* Skyler on ''Series/BreakingBad'' only wants to know what her sick husband was up to while she was at home struggling with a disabled son and another kid on the way. Her notable offences include returning an unattractive piece of jewelery she got from her sister, faking labor to avoid being arrested (for something she didn't do), and being luke warm to her husband's sexual advances. She later becomes a typical shrewish, visitation-denying, ex-wife [[spoiler: and an adulterous white collar criminal]], but her main function from early on is to put more pressure on Walt's already stressful double-life, making her somewhat unsympathetic by default. Vince Gilligan has stated that he's disturbed by the level of hatred some of the fans have for her, and if they're still keeping it up by season three it's probably just pure misogyny. Then subverted, as she starts getting involved in Walt's business and proves to be far more level-headed than he.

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* Skyler on ''Series/BreakingBad'' only wants to know what her sick husband was up to while she was at home struggling with a disabled son and another kid on the way. Her notable offences include returning an unattractive piece of jewelery she got from her sister, faking labor to avoid being arrested (for something she didn't do), and being luke warm to her husband's sexual advances. She later becomes a typical shrewish, visitation-denying, ex-wife [[spoiler: and an adulterous white collar criminal]], but her main function from early on is to put more pressure on Walt's already stressful double-life, making her somewhat unsympathetic by default. Vince Gilligan has stated that he's disturbed by the level of hatred some of the fans have for her, and if they're still keeping it up by season three it's probably just pure misogyny.misogyny (Creator/AnnaGunn has defended the character from the {{hatedom}} as well for the same reasons). Then subverted, as she starts getting involved in Walt's business and proves to be far more level-headed than he.



** Captain Edward Jellico could be considered a subversion of this trope. He is given command of the ''Enterprise'' during the "Chain of Command" two-parter and obviously doesn't get along well with the crew. His brusque and demanding style of command makes him easy to dislike, both for the crew and the audience, he appears to lack diplomatic savvy, and he even relieves Riker of his position. Despite this, Jellico is vindicated by his success in resolving the crisis of the day, saving Picard from the Cardassians and averting an armed conflict.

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** Captain Edward Jellico could be considered a subversion of this trope. He is given command of the ''Enterprise'' during the "Chain of Command" two-parter and obviously doesn't get along well with the crew. His brusque and demanding style of command makes him easy to dislike, both for the crew and the audience, he appears to lack diplomatic savvy, and he even relieves Riker of his position. Despite this, Jellico is vindicated by his success in resolving the crisis of the day, saving Picard from the Cardassians and averting an armed conflict. Perhaps an example of GoodIsNotNice by the end.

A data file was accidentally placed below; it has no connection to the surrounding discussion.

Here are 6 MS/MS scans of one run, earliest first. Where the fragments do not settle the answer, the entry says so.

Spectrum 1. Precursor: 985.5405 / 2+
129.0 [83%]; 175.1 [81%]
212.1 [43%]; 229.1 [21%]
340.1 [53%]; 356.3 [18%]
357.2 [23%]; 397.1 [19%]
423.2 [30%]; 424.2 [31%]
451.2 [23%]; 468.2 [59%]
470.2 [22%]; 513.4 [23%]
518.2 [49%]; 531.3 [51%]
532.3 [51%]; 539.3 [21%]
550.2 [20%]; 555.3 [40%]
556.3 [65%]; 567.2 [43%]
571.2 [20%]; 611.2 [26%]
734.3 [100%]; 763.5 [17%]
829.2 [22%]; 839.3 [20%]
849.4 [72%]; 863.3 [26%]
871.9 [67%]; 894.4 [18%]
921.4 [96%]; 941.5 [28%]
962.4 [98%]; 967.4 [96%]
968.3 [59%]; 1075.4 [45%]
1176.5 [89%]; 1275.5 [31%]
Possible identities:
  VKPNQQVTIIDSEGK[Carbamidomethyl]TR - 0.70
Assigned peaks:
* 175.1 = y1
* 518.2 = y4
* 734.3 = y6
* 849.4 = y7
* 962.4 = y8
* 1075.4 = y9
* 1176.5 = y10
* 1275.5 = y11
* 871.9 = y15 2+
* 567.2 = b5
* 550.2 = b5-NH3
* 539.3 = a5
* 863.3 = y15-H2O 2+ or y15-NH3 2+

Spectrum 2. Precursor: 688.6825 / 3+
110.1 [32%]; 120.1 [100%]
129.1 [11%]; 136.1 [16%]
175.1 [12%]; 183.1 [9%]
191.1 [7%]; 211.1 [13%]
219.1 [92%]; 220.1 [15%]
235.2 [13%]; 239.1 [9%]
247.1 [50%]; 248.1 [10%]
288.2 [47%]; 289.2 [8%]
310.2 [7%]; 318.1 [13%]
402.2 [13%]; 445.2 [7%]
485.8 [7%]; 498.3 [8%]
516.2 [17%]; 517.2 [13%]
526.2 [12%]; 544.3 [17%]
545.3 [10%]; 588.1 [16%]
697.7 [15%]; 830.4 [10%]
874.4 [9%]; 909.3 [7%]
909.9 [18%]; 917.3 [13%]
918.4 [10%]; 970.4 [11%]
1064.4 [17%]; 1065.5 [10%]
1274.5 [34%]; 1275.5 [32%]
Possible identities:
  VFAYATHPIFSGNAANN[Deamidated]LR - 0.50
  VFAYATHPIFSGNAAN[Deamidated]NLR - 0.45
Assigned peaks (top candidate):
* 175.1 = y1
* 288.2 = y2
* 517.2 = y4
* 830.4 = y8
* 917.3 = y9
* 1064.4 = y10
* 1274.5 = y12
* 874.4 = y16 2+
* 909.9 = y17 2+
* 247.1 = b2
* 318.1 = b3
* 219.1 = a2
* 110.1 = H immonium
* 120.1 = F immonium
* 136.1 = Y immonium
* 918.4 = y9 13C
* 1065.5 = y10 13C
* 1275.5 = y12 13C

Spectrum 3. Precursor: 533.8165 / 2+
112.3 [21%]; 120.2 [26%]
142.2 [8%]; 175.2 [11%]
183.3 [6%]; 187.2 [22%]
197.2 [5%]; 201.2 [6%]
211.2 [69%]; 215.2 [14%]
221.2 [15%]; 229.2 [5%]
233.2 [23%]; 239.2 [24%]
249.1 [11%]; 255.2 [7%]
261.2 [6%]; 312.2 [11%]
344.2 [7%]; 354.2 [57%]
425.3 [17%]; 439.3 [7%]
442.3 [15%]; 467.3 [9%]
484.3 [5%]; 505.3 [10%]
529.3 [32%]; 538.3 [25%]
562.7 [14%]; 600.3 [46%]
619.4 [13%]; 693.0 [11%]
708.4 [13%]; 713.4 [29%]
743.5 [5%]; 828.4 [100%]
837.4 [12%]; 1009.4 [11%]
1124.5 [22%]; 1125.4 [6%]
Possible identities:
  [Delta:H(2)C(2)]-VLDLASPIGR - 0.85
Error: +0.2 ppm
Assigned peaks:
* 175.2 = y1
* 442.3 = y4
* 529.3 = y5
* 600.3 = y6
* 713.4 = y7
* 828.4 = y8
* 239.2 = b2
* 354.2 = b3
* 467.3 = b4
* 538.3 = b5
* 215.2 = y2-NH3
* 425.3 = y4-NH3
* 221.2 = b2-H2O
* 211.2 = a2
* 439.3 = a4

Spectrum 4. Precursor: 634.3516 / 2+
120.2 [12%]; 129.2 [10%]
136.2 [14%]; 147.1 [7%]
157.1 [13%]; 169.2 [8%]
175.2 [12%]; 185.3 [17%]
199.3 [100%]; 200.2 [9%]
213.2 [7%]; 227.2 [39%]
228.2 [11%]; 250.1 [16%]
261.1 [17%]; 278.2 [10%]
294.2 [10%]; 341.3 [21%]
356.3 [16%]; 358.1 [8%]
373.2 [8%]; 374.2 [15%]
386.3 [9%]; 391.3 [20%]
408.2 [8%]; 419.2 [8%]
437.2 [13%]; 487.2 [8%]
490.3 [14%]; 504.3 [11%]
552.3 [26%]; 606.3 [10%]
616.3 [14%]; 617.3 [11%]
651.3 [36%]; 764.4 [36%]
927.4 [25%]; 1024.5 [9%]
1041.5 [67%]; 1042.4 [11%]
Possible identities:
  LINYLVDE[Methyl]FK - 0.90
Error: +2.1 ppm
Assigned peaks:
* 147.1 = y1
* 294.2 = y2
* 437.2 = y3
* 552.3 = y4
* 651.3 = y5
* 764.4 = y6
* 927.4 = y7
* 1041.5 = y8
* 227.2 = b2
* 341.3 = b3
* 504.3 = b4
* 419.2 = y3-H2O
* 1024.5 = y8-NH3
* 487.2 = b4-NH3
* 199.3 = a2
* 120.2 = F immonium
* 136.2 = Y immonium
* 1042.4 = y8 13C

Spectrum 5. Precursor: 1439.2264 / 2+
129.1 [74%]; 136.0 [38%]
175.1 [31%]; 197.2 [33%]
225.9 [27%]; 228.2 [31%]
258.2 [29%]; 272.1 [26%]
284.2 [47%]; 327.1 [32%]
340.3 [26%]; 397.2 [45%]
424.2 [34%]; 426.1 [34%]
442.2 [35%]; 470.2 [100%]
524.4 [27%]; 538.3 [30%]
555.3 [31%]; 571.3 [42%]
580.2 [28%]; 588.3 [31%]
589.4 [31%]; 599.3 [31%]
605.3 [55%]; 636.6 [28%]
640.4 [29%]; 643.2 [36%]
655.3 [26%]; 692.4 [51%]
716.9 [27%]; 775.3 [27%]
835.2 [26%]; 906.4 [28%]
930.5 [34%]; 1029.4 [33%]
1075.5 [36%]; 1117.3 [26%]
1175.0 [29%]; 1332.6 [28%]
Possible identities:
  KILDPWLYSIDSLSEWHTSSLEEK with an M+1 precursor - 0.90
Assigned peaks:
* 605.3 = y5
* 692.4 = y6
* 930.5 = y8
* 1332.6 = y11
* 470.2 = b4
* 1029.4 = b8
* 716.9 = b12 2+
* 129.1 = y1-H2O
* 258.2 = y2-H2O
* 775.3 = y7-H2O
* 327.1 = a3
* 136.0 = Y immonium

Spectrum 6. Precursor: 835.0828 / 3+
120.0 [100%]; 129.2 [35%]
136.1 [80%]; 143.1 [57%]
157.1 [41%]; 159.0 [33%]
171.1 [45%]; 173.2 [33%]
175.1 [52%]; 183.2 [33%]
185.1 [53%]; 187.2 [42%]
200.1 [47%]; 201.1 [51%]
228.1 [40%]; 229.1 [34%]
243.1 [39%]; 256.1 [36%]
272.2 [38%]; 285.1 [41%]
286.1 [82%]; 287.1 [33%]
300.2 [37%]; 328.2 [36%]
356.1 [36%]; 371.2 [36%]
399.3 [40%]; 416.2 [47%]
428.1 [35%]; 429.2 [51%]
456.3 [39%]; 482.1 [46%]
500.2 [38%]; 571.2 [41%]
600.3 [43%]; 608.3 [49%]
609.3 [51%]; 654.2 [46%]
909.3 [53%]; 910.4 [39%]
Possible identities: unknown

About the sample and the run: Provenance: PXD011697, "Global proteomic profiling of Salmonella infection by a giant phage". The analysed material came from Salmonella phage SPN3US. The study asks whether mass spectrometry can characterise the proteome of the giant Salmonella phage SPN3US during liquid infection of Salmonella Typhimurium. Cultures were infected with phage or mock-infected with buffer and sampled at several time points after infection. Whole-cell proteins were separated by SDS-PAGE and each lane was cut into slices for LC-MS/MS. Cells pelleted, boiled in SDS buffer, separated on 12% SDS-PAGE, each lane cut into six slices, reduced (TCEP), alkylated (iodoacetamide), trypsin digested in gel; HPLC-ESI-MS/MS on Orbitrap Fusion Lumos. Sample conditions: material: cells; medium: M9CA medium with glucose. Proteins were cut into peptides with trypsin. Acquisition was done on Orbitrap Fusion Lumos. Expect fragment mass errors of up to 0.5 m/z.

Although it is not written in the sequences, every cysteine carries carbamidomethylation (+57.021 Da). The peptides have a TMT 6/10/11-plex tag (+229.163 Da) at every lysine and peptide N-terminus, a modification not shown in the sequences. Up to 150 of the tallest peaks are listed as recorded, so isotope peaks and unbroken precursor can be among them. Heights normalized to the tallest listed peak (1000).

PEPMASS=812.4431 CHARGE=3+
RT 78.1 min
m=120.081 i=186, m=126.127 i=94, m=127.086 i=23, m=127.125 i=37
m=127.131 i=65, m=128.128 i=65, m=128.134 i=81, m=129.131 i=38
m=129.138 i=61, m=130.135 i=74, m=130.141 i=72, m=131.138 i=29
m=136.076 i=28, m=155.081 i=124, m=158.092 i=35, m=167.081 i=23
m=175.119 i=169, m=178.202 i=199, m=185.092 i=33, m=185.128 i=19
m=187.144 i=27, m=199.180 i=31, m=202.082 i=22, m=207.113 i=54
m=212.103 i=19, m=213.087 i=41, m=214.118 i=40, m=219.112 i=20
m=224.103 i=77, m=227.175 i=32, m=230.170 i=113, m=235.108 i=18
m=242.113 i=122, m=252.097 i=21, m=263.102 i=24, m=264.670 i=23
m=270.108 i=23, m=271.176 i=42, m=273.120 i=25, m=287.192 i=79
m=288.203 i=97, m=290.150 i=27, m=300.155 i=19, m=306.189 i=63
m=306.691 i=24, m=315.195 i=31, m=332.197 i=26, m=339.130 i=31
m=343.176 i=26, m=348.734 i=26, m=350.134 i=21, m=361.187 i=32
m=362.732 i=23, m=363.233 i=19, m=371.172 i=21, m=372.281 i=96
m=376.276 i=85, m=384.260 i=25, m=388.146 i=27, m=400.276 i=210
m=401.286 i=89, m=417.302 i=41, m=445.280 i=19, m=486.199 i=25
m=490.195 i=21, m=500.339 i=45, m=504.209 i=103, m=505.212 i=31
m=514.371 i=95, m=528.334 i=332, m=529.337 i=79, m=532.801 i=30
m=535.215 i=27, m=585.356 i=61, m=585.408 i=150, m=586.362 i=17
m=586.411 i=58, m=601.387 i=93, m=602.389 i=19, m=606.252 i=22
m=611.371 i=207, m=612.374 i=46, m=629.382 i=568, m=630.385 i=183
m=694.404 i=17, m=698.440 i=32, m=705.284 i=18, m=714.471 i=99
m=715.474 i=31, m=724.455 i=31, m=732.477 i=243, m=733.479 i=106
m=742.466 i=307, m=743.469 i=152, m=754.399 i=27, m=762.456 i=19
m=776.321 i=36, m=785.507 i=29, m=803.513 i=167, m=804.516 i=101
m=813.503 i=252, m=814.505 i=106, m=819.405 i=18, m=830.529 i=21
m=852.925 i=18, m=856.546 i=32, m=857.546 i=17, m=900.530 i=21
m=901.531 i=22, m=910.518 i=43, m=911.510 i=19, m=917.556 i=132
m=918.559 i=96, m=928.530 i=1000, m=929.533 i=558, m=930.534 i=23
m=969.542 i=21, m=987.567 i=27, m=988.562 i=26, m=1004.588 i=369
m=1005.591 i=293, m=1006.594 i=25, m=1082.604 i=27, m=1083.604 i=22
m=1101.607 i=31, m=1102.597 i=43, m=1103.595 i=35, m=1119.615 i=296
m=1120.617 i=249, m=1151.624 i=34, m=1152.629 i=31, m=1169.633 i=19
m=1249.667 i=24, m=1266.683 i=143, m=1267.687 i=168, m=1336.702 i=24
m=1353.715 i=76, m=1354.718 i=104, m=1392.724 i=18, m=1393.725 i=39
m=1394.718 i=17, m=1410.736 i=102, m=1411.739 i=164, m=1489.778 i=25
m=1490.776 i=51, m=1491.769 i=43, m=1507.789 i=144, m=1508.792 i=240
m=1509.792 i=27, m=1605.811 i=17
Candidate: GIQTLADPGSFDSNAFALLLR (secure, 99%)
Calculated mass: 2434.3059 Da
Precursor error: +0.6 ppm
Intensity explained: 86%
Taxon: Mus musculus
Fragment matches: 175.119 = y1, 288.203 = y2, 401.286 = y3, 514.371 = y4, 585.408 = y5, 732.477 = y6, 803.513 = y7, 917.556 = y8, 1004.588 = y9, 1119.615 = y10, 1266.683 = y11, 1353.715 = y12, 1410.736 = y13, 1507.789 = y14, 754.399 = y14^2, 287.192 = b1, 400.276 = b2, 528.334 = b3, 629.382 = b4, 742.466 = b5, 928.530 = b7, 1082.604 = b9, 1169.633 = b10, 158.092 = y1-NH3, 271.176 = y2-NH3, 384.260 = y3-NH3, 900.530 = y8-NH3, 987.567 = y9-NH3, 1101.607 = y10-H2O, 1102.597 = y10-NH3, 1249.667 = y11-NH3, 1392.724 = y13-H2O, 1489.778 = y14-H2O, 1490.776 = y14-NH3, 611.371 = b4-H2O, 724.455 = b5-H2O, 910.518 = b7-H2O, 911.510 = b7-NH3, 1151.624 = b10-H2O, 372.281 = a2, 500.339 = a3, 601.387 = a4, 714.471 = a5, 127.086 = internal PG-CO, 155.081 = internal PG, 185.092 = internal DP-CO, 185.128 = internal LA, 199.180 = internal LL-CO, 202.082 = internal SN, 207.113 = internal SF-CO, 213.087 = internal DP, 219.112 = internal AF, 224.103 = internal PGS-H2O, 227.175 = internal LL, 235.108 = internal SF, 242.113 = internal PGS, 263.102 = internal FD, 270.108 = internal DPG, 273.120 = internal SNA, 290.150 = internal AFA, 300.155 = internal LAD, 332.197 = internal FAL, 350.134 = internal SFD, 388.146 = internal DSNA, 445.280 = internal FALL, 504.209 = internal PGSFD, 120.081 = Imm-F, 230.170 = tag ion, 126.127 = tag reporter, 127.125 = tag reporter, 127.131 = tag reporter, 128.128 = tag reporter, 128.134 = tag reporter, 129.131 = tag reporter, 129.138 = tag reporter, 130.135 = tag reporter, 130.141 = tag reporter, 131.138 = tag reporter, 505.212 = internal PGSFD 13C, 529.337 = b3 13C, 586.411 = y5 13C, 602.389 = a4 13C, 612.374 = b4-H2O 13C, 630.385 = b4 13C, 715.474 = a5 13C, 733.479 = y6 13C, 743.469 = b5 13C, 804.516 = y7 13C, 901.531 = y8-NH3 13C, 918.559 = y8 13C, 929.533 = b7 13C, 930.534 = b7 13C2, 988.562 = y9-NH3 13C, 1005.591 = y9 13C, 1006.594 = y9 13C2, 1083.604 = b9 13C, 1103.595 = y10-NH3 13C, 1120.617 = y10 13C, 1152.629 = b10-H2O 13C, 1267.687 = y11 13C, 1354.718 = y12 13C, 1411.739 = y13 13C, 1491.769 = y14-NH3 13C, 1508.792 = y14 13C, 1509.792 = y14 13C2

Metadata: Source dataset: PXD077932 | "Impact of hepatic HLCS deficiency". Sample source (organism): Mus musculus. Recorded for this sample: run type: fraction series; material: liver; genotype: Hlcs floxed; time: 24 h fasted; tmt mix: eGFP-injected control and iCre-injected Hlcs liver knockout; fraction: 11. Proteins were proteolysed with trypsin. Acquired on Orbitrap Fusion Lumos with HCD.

17th Jul '17 12:42:46 PM Fireblood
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* ''Film/TheJudge'' has Dwight Dickham, the prosecuting attorney, goes after the Judge ruthlessly. In his first appearance, he seems like an asshole because he's got a metal, retractable water cup with a pin-up girl on the lid that he [[MundaneMadeAwesome dramatically extends]] with a loud "THWANG!" sound in court. It's also implied that he's taken a [[ItsPersonal special interest]] in the case because of his feelings of moral superiority to the Judge's son and counsel, Hank. In spite of all that, he's still just an honest prosecutor doing his job.
* Max Baer in ''Film/CinderellaMan'' is just the boxer who happens to be opposing our hero, and happens to be a very good boxer. He's made the villain by seeming to take a perverse pride in having killed opponents in the ring, and publicly warning that Braddock may not survive his bout. (This [[HistoricalVillainUpgrade contrasts the real Baer]], who was apparently a nice guy who felt terrible when one of his opponents died, to the point of donating money to his family.)